• snarkyteacher

    My friend did this. Almost exact same situation. No sex before marriage. Together several years. Secret wedding 8 months before “the wedding”. It was weird to me because of the secrecy. It bothered/still bothers me that she didn’t tell her family/the vast majority of guests/most of the bridal party. I don’t think it is weird to still want a day to celebrate the big decision that you made to spend your life together.

  • KT

    for the flip side of one discussion here, i went to a religious wedding for an abstaining couple who didn’t then make it state-legal (in austria you need to go to the registry office before or after a church service). i also felt this was wrong as they did so to avoid certain tax disadvantages or something (give to ceasar what is ceasars).

  • Amy March

    Yes. People will think it’s super weird that you eloped one month before your wedding and now consider yourselves married. And people who really wanted to share that moment when you become married because it is spiritually and emotionally meaningful to them will be hurt that it didn’t matter to you to have them there.

    You just need to accept that and deal with it. Some people will find this a delightful love story. Others will think you’re impulsive idiots who couldn’t keep it in your pants. Your job isn’t to change their minds, it’s to do what you need to do with grace and compassion.

    • JDrives

      This comment wins all of the things. It really does come down to the fact that we can’t control how people will think and feel about our decisions. We just have to make decisions that *we* can live with and as you said, act with as much grace and compassion as we can muster.

  • Sara B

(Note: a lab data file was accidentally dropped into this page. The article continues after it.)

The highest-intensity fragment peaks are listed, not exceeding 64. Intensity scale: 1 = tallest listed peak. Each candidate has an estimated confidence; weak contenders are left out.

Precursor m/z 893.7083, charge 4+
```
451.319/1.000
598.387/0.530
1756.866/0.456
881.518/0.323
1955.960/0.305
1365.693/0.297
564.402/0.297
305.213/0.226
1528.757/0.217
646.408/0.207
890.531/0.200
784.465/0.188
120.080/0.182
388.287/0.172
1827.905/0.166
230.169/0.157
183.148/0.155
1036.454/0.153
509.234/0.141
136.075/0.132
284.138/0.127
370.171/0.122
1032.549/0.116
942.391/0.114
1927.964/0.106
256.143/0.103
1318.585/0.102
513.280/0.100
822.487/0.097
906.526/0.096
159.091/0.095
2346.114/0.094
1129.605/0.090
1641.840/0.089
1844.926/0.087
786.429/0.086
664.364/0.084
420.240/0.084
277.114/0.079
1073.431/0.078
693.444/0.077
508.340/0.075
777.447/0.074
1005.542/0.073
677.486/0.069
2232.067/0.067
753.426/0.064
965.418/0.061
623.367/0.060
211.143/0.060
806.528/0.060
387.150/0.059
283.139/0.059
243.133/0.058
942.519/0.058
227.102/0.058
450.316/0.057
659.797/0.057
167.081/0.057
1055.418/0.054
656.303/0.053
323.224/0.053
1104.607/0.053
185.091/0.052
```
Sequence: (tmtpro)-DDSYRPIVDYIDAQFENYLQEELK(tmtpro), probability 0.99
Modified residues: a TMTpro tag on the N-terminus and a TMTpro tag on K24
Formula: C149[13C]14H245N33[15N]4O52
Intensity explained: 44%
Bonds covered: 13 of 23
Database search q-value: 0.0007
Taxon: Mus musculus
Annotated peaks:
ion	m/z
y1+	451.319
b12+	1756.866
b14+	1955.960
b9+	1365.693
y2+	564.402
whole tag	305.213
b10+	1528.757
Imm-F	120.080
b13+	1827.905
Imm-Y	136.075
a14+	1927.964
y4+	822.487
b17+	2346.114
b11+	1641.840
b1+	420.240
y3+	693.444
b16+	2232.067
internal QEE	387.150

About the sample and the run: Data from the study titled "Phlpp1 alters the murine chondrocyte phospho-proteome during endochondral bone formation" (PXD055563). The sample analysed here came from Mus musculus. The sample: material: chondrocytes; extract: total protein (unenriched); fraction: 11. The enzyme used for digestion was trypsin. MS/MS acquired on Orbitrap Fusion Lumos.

We did this too, although not for the same reasons. We eloped with our parents and my siblings, and we told very few people. We then had our wedding four months later with extended family and friends, and it was AWESOME. I think because we knew we were already legally married, our nerves were calmed and we were really able to just enjoy the day and the public declaration of support from our loved ones. We never told anybody because we didn’t want to fend off a bunch of questions or have people not attend because they didn’t think it was a “real” wedding. They were both real to us for different reasons. And on a side note, being able to take care of the paperwork, getting certified copies, etc. beforehand was amazing because there was already enough to do later with writing thank you notes and things like that.

  • Moe

    Oh how I wished I was around yesterday when this was posted!!! I love when Liz graciously nails things on the head though. I eloped, and then planned a wedding. It was a similar situation as yours. We didn’t want to live together unmarried. (There were a lot of other things going on at the time too that made our situation somewhat urgent) We wanted to remain true to what was important to us AND be married. So we did it. Done. When we broke the news to people, they were happy for us and if anyone thought it was weird I didn’t hear about it…I would not have cared anyways. I missed out on the experince of being engaged, BUT I got to plan a wedding while being married already and I wish everyone could do that!

    Both events were meaningful and significant. My elopement was special because it was just us and I love that I didn’t share that intimate moment with anyone else. My wedding was awesome because everyone was there and they got to celebrate the commitment we had already made.

  • cschell